Toyota recalls 86 coupe over ignition-key troubles

Thankfully, it affects fewer than 100 models in the US.

Andrew Krok Reviews Editor / Cars
Cars are Andrew's jam, as is strawberry. After spending years as a regular ol' car fanatic, he started working his way through the echelons of the automotive industry, starting out as social-media director of a small European-focused garage outside of Chicago. From there, he moved to the editorial side, penning several written features in Total 911 Magazine before becoming a full-time auto writer, first for a local Chicago outlet and then for CNET Cars.
Andrew Krok

Not all recalls are sweeping disasters that consume hundreds of thousands of cars. Toyota's latest recall is actually the opposite, covering only a small number of vehicles.

Toyota issued a recall for 94 examples of the 2017 Toyota 86 sports coupe. That's it. Just 94 86s, which is as difficult to read as it is to say aloud. All the affected models have traditional keys. Vehicles with keyless entry and start are not affected.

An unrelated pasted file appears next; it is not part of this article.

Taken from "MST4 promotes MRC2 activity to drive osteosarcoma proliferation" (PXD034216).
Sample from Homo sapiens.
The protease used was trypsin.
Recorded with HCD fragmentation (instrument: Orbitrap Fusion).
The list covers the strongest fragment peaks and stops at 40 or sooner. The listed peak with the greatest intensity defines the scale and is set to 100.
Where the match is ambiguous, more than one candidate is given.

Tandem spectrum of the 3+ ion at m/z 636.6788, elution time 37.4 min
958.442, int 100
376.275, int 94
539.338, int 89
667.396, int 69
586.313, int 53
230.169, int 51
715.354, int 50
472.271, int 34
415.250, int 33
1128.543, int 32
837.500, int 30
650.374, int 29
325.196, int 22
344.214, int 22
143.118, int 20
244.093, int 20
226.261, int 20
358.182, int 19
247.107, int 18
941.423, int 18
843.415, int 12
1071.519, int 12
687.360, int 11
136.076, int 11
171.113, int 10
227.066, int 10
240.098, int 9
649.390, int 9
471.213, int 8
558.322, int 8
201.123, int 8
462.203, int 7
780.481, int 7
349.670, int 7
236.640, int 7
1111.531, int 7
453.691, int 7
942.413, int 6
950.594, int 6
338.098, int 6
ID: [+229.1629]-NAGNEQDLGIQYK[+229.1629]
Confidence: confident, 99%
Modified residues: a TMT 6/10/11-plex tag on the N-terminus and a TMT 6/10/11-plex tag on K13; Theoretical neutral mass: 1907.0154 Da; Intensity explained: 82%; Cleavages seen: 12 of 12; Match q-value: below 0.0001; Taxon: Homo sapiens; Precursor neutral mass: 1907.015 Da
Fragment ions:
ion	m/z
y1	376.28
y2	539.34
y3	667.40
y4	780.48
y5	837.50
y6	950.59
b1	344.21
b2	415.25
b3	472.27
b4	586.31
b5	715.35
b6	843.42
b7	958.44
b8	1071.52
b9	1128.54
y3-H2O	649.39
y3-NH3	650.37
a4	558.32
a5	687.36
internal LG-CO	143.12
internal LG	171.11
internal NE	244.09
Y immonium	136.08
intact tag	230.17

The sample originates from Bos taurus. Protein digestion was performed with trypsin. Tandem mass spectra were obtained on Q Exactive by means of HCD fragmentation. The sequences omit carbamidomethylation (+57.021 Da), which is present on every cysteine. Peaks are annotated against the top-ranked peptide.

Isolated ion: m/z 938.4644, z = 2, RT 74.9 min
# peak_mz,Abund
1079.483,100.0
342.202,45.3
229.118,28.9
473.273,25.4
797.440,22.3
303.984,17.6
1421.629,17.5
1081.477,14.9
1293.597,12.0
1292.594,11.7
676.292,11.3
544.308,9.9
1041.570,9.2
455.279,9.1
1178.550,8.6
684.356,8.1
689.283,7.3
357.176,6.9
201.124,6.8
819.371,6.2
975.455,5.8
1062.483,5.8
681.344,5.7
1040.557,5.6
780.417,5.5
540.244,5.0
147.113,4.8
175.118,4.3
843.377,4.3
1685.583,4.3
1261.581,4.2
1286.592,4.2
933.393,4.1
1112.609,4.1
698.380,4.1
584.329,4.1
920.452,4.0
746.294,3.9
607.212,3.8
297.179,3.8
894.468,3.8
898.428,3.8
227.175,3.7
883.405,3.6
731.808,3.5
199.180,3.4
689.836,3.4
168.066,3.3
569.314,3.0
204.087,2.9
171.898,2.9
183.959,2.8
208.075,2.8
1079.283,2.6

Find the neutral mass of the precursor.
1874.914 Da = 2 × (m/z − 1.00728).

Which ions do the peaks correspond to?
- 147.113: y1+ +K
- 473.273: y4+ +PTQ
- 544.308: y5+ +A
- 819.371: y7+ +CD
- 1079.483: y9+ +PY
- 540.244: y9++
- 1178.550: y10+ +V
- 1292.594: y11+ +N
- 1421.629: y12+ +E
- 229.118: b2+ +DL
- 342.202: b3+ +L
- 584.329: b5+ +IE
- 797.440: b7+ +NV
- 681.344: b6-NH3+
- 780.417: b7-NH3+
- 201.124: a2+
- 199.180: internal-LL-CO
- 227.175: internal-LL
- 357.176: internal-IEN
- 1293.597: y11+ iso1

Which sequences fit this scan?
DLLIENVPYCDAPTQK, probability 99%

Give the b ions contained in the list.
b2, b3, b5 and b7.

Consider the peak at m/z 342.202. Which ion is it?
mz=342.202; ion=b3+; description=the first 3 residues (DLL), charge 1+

Toyota 86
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Toyota 86

I've never actually seen a Toyota 86 (or Scion FR-S) with an actual key.


The problem relates to the key. During predelivery service, the automatic transmission key interlock may not be properly connected. If it's not properly connected, an owner may be able to remove the key while the car is in a gear other than park.

This doesn't present a safety concern on the road, but it may cause owners to leave the vehicle in an incorrect gear, which can lead to roll-aways, crashes and injuries.

Toyota will be notifying all 94 owners by first-class mail in January. Upon returning the cars to dealerships, technicians will inspect the ignition key interlock. If necessary, they'll connect the interlock and that should solve the problem.